I watch him drink it and smile, seeing the drug already taking effect. He staggers, looking confused, and collapses into a chair. Tomorrow he’ll wake in the dungeons, forgotten by his loyal subjects in favor of their new king. I bow to him again, mockingly this time, and turn to leave. “As you said, my lord. Your kingdom for a glass of wine.”

Memoirs of a Hopeless Book Hoarder

When I was fourteen, I got my first library card.

All the sudden, I could borrow as many books as I wanted. I could go to the bookmobile every week and pick out a new book, or ten new books. I could reserve books online with my own card.

Technically, my mother would have let me get whatever I liked on her card too. But when you’re fourteen, your own library card holds a sense of power, of purpose and responsibility.

At least, that’s how I felt about it.

I was a little weird.

Still am, in fact.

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I used that card nearly every week, and I always had a pile of books on my desk with a library recipe tucked inside their pages. The only rule about the library card was that I was in charge of the things I checked out, and any fines on my card had to be paid by yours truly. No running to my mom to borrow money because I’d forgotten to return a book on time.

I loved it.

Then, after a few years, I had an epiphany.

The library was all very well, but if I bought the books, I got to keep them. 

Forever.

Suddenly, that babysitting job of mine took on a whole new purpose. I found a little bookshelf at a thrift store, set it up on the corner of my desk, and figured that would do nicely to hold my very, very small collection of personal books.

It was a good plan. A brilliant one, in fact.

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There was only one flaw.

My very, very small collection of books—did not stay very, very small.

In a few months, that little desktop bookshelf was joined by another, larger desktop bookshelf. Then replaced by a full-sized bookshelf. Then two full-sized bookshelves.

Now there are books in my closet.

They might be multiplying.

I blame the library card. Or possibly my mother, since she was the one who took us on all those Awesome Great Adventures to the library when I was little. She also read to us when we climbed in her bed in the mornings, instead of sending us to watch cartoons so she could sleep.

I’m sure that’s where my obsession started.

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Also, she taught me to read when I was three. And corrupted me by bringing home laundry baskets full of books from library sales and thrift stores, so we always had new things to read together. I think she has four bookshelves now, not including the books the rest of her kids keep in their rooms, or the two bookshelves that belong exclusively to my dad for his books. I haven’t quite bought as many as they have yet, but I’m working on it.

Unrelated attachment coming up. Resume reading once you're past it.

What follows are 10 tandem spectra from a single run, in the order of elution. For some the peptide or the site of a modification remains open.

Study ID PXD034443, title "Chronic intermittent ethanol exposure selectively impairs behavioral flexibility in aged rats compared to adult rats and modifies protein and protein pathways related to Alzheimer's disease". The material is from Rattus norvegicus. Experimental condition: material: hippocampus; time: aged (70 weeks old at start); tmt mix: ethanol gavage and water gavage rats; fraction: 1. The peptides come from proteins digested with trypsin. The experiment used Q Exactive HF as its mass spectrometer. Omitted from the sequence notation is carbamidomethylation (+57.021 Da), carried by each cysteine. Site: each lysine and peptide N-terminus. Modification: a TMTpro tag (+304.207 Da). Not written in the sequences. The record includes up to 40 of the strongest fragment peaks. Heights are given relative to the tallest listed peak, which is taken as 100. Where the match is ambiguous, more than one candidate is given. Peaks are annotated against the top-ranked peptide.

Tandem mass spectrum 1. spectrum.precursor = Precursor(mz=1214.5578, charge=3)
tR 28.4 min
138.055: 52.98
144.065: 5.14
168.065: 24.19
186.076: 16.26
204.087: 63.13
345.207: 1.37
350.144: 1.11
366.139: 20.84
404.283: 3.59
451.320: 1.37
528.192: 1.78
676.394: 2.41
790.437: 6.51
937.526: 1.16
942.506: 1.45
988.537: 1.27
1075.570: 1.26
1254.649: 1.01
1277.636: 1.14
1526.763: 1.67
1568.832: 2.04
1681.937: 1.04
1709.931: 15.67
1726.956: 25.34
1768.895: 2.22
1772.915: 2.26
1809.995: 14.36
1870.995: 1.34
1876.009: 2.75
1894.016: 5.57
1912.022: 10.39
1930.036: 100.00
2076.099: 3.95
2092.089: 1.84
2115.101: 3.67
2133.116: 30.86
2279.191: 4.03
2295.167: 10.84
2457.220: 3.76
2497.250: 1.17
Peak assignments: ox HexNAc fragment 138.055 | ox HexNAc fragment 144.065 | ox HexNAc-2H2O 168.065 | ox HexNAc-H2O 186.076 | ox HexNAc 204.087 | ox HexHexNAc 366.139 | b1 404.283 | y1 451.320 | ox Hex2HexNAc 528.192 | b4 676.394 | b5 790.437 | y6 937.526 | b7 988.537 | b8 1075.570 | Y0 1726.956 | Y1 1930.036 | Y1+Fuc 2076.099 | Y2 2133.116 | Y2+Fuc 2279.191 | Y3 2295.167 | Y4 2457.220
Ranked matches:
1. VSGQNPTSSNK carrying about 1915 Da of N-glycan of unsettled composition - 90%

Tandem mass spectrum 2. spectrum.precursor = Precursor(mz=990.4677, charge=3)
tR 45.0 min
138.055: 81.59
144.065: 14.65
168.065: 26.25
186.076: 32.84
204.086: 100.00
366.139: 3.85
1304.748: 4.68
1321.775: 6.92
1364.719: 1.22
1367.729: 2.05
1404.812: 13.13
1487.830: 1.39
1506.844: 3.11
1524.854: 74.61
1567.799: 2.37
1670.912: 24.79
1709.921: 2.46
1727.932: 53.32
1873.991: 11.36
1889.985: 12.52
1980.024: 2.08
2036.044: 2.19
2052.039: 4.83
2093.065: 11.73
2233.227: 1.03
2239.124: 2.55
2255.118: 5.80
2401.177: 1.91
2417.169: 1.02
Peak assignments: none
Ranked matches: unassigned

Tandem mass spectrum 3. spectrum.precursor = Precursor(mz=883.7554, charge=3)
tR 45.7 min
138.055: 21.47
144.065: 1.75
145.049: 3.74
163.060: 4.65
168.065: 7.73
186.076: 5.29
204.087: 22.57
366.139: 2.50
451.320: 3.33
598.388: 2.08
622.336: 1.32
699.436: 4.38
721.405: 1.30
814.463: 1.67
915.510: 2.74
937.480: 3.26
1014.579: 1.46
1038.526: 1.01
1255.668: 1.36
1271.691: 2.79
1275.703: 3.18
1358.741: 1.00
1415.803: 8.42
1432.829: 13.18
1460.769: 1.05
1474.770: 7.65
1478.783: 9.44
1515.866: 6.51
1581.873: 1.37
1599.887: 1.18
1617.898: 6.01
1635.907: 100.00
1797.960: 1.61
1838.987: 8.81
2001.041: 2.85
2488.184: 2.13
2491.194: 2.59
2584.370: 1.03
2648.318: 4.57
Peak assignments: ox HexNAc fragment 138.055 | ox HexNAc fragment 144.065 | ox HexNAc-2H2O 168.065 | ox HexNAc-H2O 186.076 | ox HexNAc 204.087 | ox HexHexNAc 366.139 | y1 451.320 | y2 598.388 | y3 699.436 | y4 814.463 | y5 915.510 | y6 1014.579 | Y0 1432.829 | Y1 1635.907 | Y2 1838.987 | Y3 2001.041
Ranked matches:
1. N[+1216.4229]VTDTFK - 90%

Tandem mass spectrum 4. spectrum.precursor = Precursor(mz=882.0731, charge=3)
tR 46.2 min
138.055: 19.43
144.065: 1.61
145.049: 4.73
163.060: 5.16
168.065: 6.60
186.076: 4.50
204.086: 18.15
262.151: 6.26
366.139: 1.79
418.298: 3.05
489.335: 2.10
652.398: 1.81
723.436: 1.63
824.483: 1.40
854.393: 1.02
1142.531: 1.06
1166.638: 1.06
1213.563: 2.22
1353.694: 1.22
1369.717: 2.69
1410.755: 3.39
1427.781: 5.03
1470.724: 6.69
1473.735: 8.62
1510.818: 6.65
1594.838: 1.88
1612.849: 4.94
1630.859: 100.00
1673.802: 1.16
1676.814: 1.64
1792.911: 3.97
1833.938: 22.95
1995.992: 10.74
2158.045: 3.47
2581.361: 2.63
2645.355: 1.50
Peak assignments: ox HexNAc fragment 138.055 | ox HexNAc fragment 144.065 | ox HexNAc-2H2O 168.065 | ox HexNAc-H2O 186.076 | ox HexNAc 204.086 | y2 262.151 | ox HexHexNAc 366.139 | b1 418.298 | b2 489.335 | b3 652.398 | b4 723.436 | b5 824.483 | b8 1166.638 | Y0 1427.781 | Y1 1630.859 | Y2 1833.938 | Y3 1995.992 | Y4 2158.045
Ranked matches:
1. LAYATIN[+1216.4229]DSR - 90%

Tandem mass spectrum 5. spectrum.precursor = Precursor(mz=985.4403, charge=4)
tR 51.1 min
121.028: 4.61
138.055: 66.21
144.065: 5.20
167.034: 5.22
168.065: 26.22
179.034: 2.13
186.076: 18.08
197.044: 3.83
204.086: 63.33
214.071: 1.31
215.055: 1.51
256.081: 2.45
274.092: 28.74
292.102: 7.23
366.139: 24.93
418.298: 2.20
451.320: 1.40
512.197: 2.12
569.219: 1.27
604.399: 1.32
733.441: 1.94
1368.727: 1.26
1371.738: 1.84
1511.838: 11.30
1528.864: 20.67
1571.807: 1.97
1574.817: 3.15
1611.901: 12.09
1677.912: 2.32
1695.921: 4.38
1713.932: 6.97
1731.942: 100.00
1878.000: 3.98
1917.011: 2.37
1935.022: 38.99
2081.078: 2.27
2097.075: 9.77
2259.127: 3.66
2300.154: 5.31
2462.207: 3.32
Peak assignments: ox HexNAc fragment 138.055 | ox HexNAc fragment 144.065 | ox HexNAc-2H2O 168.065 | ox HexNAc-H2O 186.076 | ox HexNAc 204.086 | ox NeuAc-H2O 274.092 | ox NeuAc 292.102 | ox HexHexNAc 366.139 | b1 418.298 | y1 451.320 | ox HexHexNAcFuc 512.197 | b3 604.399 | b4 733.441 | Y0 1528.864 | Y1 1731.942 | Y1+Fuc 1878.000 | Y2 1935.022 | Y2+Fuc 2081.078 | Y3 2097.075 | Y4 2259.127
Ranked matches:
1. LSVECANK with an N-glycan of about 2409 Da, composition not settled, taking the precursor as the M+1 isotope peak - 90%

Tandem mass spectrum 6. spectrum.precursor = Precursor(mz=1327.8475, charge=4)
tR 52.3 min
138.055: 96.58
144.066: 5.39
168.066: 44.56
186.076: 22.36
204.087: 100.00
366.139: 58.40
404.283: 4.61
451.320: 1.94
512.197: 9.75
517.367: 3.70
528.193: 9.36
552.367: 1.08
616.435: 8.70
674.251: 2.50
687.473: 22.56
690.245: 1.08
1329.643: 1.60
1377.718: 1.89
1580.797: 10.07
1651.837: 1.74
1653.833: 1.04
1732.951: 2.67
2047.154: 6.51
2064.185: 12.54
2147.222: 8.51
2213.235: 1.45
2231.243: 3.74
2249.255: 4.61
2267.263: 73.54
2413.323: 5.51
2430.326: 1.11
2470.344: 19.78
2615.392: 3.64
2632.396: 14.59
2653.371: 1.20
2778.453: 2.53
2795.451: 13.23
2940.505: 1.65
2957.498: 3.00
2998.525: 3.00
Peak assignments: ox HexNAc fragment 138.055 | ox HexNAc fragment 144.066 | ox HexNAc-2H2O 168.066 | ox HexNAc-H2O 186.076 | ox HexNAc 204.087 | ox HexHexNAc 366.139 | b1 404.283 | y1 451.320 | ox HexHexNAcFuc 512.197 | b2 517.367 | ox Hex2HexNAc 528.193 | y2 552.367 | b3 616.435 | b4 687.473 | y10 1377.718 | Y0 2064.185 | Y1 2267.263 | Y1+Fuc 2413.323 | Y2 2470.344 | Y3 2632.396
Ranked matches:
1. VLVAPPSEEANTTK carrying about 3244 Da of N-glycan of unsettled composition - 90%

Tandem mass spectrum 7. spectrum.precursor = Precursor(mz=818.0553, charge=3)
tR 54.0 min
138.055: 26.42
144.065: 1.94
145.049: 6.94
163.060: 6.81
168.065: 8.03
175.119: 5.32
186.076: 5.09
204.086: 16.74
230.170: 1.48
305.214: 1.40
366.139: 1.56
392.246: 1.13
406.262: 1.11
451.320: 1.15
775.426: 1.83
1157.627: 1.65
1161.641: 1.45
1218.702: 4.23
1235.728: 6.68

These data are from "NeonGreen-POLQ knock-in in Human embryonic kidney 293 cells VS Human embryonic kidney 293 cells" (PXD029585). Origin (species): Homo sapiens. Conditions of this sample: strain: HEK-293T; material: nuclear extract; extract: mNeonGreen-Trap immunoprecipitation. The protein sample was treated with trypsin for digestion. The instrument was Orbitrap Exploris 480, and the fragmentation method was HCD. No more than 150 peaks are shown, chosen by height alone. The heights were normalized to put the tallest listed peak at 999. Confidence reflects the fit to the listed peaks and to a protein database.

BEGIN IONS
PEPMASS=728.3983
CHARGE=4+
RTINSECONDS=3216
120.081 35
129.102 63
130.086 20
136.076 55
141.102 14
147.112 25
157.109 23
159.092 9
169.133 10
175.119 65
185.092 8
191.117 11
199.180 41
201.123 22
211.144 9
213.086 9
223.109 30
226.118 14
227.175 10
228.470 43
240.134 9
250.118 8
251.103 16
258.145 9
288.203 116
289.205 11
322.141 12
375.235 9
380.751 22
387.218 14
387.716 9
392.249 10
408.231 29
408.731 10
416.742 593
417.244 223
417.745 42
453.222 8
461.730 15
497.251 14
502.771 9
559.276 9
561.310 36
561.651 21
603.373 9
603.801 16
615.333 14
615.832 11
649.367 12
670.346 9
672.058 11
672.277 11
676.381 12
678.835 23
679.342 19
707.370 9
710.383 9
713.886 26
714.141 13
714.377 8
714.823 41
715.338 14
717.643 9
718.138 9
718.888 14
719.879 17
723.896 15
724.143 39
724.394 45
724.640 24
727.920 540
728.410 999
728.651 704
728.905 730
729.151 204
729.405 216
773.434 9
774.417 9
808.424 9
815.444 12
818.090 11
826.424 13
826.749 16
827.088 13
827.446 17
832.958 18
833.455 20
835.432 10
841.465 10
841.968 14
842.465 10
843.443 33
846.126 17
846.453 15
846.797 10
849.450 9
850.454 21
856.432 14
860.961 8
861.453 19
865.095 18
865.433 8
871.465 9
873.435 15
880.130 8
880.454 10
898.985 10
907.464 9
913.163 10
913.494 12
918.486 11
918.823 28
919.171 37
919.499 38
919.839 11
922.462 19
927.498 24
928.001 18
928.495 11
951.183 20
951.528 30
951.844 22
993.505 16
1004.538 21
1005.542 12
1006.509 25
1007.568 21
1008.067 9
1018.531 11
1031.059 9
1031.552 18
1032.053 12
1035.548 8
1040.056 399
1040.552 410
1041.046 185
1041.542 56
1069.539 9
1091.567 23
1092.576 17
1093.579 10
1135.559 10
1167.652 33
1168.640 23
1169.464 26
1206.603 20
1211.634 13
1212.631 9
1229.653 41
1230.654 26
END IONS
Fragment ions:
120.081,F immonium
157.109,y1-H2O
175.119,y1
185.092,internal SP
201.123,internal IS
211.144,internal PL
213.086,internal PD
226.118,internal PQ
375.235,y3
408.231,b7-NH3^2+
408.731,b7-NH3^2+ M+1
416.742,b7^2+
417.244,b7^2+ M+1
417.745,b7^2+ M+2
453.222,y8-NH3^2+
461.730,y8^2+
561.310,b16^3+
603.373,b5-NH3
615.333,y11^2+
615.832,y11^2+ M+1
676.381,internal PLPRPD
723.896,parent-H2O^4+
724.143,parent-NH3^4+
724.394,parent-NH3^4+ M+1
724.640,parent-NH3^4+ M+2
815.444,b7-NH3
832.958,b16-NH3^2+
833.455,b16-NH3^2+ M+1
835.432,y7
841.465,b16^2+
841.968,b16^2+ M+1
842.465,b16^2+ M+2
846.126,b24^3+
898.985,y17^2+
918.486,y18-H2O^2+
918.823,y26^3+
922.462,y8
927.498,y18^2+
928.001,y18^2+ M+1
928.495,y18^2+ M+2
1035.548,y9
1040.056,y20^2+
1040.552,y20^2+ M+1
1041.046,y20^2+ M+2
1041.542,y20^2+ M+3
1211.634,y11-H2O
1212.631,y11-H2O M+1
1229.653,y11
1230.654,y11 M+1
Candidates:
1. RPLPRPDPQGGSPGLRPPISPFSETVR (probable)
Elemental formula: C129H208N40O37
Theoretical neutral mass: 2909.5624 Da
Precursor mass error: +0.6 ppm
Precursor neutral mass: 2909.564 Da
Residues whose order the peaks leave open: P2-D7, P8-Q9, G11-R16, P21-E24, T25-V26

Maybe it’s hereditary?

 

Long Way Home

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They get on when the train stops for the third time. I see their red caps, their uniforms through the crowd, and I curse myself for riding as long as I did. I know how dangerous trains are, but it’s a long, long walk home through the rain. I thought I’d get lucky. I have before. Once or twice.

But it seems my luck has run out.

I pull my cap down over my eyes, hunch into my seat, and pretend to be looking out the window. Watching the rain fall, just like any normal person would on a long trip home. I can’t get off now. If I move, they’ll see me, and there’s nowhere to run on a train. Maybe if I pretend to be asleep, they’ll let me alone, check me later.

But I’m a coward, and I can’t close my eyes. Not while they’re searching for me.

So I watch the rain instead.

The lady across from me is knitting. A scarf, or something like it. Bright red. Like blood. I can’t look at it, can’t look at her or them. I watch the rain, begging them to pass me by, to see a boy on his way home, a student on his way to class, a delivery boy on his rounds. Anything but what I am.

Only she’s noticed. She looks at the men, then at me, and I can see that she knows what’s happening. They’re two aisles away when she shoves the ball of yarn into my hands. “Hold this for me, Stephen,” she says. As if my name really is Stephen, as if I really know her. “And don’t slouch, child.”

I take it, so confused I can’t do anything else, and the men walk by me without flinching, without a second look. Because I’m with her, and the Infected are always alone. Always.